Thin-Film Solar Technology

To date, the dominant solar cell technology has been crystalline silicon cells. Following the success of crystalline technology, many solar scientists and engineers started developing alternative, lower cost PV technologies, which led to the development of thin-films. As the name suggests, thin-film cells are based on using thinner semiconductor layers to absorb and convert sunlight to electricity.

How thin you ask?
Compared to silicon-wafer cells, which have light-absorbing layers that are generally 350 microns thick, thin-film solar cells have light-absorbing layers that are just one micron thick (1 micron = one-millionth of a meter).
How are they manufactured?
Thin-film solar cells are created by depositing several layers of a light-absorbing material (a semiconductor) onto a substrate such as coated glass, metal, or plastic. These semiconductor layers don’t have to be thick because they can absorb solar energy very efficiently. As a result, thin-film solar cells require less materials to manufacture, are flexible, and are therefore suitable for many applications that crystalline cells are not. Thin-film can also be manufactured in a large-area process, which can be an automated, continuous production process, and therefore has the potential to significantly reduce manufacturing costs.
So why haven’t thin-film cells taken over the solar market?
Thin-film solar cells are currently not as efficient as crystalline cells and are still more expensive to manufacture for most solar applications.
Are there different types of thin-film cells?
There are three main types of thin-film cells, Amorphous Silicon (a-Si), Cadmium Telluride (CdTe) and Copper Indium, Gallium, and Selenium (CIGS) cells.
a-Si Cells
amorphous silicon cellAmorphous silicon cells are a thinner version of the traditional silicon-wafer cell. One of the biggest problems with a-Si solar cells is their efficiency. These cells are subject to significant degradation in power output when exposed to the sun. By reducing the thickness of the cells, these degradation issues  can be overcome, however, thinner layers also absorb sunlight less efficiently. As a result, a-Si cells are perfect for smaller-scale applications, such as calculators, but less than ideal for larger-scale applications, such as solar-powered buildings.
CdTe Cells
Moving on down the efficiency scale we come to CdTe cells. The basic structure and function of these cells is as follows:
CdTe thin-film solar cells
The front and back of the module are made of laminated glass sheets. This glass is  heat-strengthened to withstand transport and thermally-induced stresses. This ensures the modules durability over its 25+ year life.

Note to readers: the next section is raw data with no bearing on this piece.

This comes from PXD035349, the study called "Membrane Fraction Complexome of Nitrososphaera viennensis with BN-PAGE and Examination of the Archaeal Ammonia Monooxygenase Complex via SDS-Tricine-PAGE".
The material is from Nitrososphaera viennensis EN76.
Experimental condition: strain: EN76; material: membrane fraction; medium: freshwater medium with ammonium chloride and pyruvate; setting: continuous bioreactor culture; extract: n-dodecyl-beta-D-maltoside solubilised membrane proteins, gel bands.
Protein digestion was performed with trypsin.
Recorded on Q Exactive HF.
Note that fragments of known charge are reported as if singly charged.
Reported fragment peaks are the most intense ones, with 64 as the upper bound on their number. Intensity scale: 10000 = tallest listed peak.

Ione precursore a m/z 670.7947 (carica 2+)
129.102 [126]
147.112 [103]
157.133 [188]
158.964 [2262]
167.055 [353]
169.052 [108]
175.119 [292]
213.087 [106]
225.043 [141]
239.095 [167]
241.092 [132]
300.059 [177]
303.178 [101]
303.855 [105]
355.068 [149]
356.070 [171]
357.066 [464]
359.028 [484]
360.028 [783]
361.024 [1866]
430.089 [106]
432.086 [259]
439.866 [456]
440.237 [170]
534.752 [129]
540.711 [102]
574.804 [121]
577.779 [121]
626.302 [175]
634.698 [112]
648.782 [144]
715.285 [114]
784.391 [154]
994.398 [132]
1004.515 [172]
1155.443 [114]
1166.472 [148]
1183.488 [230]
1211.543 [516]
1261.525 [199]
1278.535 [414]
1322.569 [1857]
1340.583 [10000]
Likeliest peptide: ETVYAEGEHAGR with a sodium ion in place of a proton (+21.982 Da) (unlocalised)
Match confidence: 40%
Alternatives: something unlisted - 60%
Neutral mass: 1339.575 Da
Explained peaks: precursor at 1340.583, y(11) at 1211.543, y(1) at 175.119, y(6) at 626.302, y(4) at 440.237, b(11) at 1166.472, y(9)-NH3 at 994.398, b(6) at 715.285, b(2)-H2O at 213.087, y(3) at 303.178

The semiconductor is a CdTe compound semiconductor that is applied in a very thin layer and forms the active photovoltaic cells, which convert sunlight into electricity.
The laminate material or EVA is an adhesive used to bond the cover glass to the substrate. This seals the cell from the environment.
While CdTe thin-film cells are still not as efficient as crystalline, these cells are being used in large-scale commercial solar developments. As of 2008, First Solar, a leading CdTe manufacturer, reported that over 300 MW of First Solar PV modules had been installed worldwide.
CIGS Cells
CIGS thin-film
Compared to CdTe cells, CIGS has been able to reach higher efficiencies and requires less toxic cadmium to produce.These cells operate similarly to conventional crystalline silicon solar cells. When light hits the cell it is absorbed in the CIGS and thus creates free electrons and holes. These electrons diffuse in the CIGS grains until they reach the electric field within the junction region. At this point they are driven into the Cadmium Sulfide / Zinc Oxide (ZnO), which leads to a build up of voltage between the ZnO electrode and the Molybdenum (Mo) base.
CIGS exhibits a few characteristics that make it a valuable solar PV material. The first is its absorption coefficient, which is rated among the highest for all semiconductor materials. This means that ninety-nine percent of the light that hits CIGS is absorbed in the first micrometer, which allows these cells to remain thin yet efficient. In addition, CIGS has a high current density and as a result, has the potential to produce high current outputs.
Over 35 companies are currently developing CIGS technology, with the most notable being Solyndra who received a $535 million federal loan from the Department of Energy to build a state of the art CIGS manufacturing plant. Most recently, Solar Frontier (a Showa Shell company), announced it is building a 900 Megawatt factory in Japan. This $1 billion investment in the plant will provide Solar Frontier with a manufacturing capacity that could elevate the company to a CIGS market leader.
Health Concerns
The health concerns with thin-films focus on the use of cadmium. Cadmium is a highly toxic substance that, like mercury, can accumulate in food chains. Many companies like First Solar have recognized the issue and have created recycling programs to deal with the solar cells at the end of their useful life. Many claim that this is a significant issue for the technology especially as it often included as part of the green energy revolution. Due to these health concerns, the National Renewable Energy Laboratory and several other agencies and companies are currently investigating cadmium-free thin-film solar cells.
With investment dollars pouring into thin-film one could conclude that it is only a matter a time before thin-films dominate the solar market. The applications for these flexible solar cells are endless. Entire buildings could be blanketed with cells and they could help facilitate a new generation of solar-powered cars and trucks.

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